Bail for Jeffrey H. Fisk, Jr., age 40 of Jameson Drive, was reduced from $100,040 to $50,000 after he pleaded innocent to charges of motor vehicle homicide and operating under the influence of alcohol.  Judge Antoinette Leoney placed several conditions on Fisk if he makes bail, including wearing a GPS monitor, a curfew from 7 PM to 7 AM, and random alcohol screenings.  He was also ordered to not drive or drink alcohol.

     Fisk’s attorney, Roger Ferris, challenged the Rehoboth police report, parts of which were read in court. According to Ferris, no sobriety or breathalyzer test was administered to prove Fisk was driving under the influence. The police report, filed by Officer Louis DiBacco, described Fisk as unsteady on his feet with “bloodshot and glossy eyes” and the odor of alcohol was emanating from “his person and breath.”

    Fisk was driving a 1998 Dodge Ram truck that struck and killed 63-year-old Anthony Kishfy of Seekonk who was driving a motorcycle on Agricultural Avenue in the middle of the afternoon on a clear day.  Kishfy was pronounced dead at the scene and Fisk was transported to Sturdy Memorial Hospital for evaluation.

     Ferris told the court that Fisk is permanently disabled and if he appeared unsteady on his feet it was due to a previous toe amputation from a work injury. Fisk was a construction worker previously employed by Fisk Construction of Rehoboth and Seekonk.  A pre-trail hearing was scheduled for July 26.


(June 26, 2016)  A 40-year-old Rehoboth man was arrested yesterday afternoon on multiple vehicular charges following a fatal accident on Agricultural Avenue near Rocky Hill Road around 2:30 PM.

    Rehoboth police, fire, and ambulance were dispatched following a report of a crash involving a motorcycle and truck.  The 63-year-old driver of the motorcycles was found lying in the southbound land unresponsive and severely injured. First aid was administered in the roadway to the man, a resident of Seekonk, but he was pronounced dead on the scene.

     According to police, the accident occurred when the victim, operating a  2015 Suzuki motorcycle, was struck head on by a 1998 Dodge Ram pickup truck traveling southwest on Agricultural Avenue. The unidentified driver was traveling northeast on Agricultural.

    Jeffery H. Fisk, Jr. of Jameson Drive in Rehoboth was placed under arrest and transported to Sturdy Hospital in Attleboro by Seekonk Ambulance. Once treated and released, Fisk was transported to the Rehoboth Police Department for processing on charges of homicide by motor vehicle, and operating a motor vehicle under the influence of liquor.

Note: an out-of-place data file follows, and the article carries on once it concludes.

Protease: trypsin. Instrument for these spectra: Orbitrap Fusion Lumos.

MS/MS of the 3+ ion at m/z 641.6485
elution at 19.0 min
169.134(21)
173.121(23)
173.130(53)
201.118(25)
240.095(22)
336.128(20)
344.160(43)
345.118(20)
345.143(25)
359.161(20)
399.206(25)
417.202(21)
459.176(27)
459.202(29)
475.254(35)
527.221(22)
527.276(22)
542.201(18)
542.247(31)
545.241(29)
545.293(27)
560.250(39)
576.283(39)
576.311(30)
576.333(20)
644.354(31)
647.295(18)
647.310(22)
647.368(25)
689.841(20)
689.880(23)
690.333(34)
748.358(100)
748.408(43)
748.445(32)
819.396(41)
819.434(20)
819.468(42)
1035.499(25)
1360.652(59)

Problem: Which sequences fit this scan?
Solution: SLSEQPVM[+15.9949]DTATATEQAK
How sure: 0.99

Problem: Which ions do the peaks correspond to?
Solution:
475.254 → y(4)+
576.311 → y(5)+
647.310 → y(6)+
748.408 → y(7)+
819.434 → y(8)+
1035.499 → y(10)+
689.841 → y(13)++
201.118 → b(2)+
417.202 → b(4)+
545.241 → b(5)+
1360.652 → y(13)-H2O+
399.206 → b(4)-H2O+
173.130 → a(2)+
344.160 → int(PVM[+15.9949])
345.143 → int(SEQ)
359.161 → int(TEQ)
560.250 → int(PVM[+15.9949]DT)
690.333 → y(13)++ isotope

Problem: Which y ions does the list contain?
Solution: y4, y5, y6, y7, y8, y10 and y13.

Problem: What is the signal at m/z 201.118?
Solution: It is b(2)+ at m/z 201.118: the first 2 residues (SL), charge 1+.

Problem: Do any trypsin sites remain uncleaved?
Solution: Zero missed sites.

Fisk is being held on $100,040 dollar cash bail and set to be arraigned in Taunton District Court tomorrow.

    This incident remains under investigation by the Rehoboth Police Department, Massachusetts State Police Crash Reconstruction Unit, The Bristol County District Attorney’s Office, and the Massachusetts Medical Examiner. 


(June 24, 2016)  Several officers of the Rehoboth Fire Department received certificates of completion for specialized training in arson investigation and fire science on Monday, June 20 at a regular meeting of the board of selectmen.

     Nationally renowned instructor and expert on the subject matter, Chief Ronald Churchill (Ret.) of the Attleboro Fire department taught the course.

   “I was honored that Chief Churchill offered to present this course to Rehoboth’s officers,” said Rehoboth Fire Chief Frank Barresi.

    The course ran for three hours a night for several weeks and culminated with live burns of a house and three automobiles.  The officers were then put in teams to investigate the cause and origin of the fires.

    “The presence or suspicion of arson or malicious intent needs to be recognized and identified early on during any type of fire” said Barresi.

    “Chief Churchill has afforded our officers the training, tools and awareness to determine possible causes early on during an incident and know how to conduct an investigation.”

   A total of 14 of RFD officers and one detective from the Rehoboth Police Department, were awarded certificates by Chief Churchill during the open forum section of the Selectmen’ meeting. The department new tanker truck was also on display in the parking lot of the senior center.

     Chairman Vadnais congratulated the officers and thanked them for their service along with the rest of the BOS. Barresi said, “ I can’t thank Chief Churchill enough for providing this training to my officers.”

    Chief Churchill stated he enjoyed the camaraderie, respect, brotherhood and professionalism of the Rehoboth officers.  He told selectmen, “They were a great group to work with.”



UPDATE: According to Rehoboth Chief of Police James Trombetta, there were four reports taken yesterday (June 22) of incidents involving damaged windshields, possibly caused by pellets or rocks.  He said the department has no further information to give out at this time.

(June 23, 2016) Yesterday afternoon reports of random car shootings in Rehoboth  began to appear on social media including the Rehoboth Talk page on Facebook.